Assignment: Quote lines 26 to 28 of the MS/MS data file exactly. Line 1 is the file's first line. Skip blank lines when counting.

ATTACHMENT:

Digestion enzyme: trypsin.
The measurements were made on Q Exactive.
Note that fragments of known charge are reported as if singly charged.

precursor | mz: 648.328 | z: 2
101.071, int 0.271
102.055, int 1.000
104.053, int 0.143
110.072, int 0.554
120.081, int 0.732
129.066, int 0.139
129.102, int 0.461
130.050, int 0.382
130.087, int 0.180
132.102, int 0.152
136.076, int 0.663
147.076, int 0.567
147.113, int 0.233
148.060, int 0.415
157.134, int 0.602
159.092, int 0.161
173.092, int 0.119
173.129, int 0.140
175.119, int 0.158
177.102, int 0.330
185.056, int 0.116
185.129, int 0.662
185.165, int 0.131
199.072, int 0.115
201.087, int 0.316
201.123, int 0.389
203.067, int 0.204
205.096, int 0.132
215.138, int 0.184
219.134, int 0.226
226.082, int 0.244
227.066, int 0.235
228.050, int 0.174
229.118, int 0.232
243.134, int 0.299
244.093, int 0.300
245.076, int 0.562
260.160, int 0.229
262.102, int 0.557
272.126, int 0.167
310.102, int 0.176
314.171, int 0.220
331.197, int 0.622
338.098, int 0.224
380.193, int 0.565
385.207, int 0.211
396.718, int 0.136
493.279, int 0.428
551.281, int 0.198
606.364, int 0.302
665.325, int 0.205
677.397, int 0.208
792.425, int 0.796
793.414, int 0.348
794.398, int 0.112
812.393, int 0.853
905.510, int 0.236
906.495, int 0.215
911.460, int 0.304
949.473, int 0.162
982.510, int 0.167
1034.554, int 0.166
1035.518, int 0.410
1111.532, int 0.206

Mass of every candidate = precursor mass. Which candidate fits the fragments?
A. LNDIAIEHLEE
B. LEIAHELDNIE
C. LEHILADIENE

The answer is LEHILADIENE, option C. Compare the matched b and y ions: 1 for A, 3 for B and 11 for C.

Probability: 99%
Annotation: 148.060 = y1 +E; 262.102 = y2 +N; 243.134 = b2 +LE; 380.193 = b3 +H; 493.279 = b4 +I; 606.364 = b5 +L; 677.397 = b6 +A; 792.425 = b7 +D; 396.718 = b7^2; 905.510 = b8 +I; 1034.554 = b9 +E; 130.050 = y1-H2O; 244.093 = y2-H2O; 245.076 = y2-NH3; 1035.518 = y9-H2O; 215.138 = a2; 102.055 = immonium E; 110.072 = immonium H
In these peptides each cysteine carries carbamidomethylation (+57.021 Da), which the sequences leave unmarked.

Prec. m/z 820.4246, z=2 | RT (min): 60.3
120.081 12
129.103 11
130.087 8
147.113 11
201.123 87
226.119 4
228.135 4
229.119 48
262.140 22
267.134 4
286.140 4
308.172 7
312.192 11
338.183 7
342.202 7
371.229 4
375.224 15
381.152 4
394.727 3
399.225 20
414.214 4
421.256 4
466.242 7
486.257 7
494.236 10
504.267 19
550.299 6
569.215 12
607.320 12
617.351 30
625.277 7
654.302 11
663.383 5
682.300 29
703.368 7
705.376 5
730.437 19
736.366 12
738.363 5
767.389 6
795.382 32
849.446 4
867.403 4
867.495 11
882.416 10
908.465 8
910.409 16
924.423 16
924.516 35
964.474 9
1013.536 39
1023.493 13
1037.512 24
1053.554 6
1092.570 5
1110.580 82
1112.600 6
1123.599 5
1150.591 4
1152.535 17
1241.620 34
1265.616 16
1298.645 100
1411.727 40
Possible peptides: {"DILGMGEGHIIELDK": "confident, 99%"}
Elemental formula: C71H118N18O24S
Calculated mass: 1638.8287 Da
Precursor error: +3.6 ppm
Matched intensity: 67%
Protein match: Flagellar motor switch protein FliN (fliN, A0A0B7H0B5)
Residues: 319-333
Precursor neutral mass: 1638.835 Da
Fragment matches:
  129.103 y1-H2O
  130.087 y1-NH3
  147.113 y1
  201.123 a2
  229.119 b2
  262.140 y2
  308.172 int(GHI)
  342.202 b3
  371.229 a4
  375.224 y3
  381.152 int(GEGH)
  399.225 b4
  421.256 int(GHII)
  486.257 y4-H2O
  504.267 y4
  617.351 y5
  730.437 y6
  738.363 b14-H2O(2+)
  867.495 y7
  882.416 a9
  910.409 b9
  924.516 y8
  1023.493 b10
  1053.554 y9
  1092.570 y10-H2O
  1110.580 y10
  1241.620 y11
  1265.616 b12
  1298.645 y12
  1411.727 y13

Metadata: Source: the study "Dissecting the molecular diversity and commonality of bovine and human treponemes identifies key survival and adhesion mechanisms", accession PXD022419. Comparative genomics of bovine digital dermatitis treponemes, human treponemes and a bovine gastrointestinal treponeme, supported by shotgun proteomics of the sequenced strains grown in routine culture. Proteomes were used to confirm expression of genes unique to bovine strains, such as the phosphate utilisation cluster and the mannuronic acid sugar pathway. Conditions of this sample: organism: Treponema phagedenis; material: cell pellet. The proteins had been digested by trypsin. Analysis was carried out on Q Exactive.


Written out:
185.129, int 0.662
185.165, int 0.131
199.072, int 0.115